Agriculture and conservation have been on a collision course for generations. Farming provides critical food resources and revenue in agrarian states like Tennessee, but the environmental impacts of some farming methods can be devastating. From increased run-off and habitat loss, to chemical pollution and greenhouse gas emissions. Brittany Panos hopes to provide support for efforts that make farming more environmentally sustainable through the intersection of agriculture and bird conservation. Continue reading
Appalachia After Dark: Emerging Opportunities in Night Sky Conservation and Development
UT Research: Conservation Organizations Need to Keep Up with Nature
Nature is on the move. As the impacts of climate change reveal themselves, species and ecosystems are moving in response. This poses a fundamental challenge to conservation organizations—how do you conserve something that won’t stay still?
A new paper authored by Paul Armsworth, associate professor of ecology and evolutionary biology, suggests that in order to cope, conservation organizations need to adapt like the organisms they seek to protect.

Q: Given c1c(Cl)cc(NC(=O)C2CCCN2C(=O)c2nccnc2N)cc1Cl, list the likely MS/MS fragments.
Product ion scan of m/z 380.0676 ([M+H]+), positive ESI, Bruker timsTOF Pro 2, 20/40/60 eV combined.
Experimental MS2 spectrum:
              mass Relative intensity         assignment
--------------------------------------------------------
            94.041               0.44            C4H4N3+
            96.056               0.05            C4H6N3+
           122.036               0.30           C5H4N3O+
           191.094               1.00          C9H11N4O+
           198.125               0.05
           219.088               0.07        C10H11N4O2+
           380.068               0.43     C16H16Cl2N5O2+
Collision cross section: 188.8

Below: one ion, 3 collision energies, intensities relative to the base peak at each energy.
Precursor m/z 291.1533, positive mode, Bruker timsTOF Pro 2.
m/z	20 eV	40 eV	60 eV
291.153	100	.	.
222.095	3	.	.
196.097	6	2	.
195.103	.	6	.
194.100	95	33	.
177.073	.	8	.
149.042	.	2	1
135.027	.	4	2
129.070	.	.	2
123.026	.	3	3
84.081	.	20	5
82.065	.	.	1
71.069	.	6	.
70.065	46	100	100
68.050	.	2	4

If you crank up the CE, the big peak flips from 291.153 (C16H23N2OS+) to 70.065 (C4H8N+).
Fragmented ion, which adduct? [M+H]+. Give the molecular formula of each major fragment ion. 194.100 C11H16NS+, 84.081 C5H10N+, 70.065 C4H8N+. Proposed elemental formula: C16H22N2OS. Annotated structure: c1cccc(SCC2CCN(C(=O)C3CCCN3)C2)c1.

The paper, published in Frontiers in Ecology and the Environment, argues that conservation organizations need to be bolder in their adaptation efforts given the rate and extent of the ecological changes that are coming.
Continue reading at tntoday.utk.edu.
UT Study Finds Saving Lonely Species Is Important for the Environment
The lemur, Javan rhino, and Santa Cruz kangaroo rat are all lonesome animals. As endemic species, they live in habitats restricted to a particular area due to climate change, urban development, or other occurrences.
Endemic species are often endangered, and a UT study finds that saving them is more important to biodiversity than previously thought.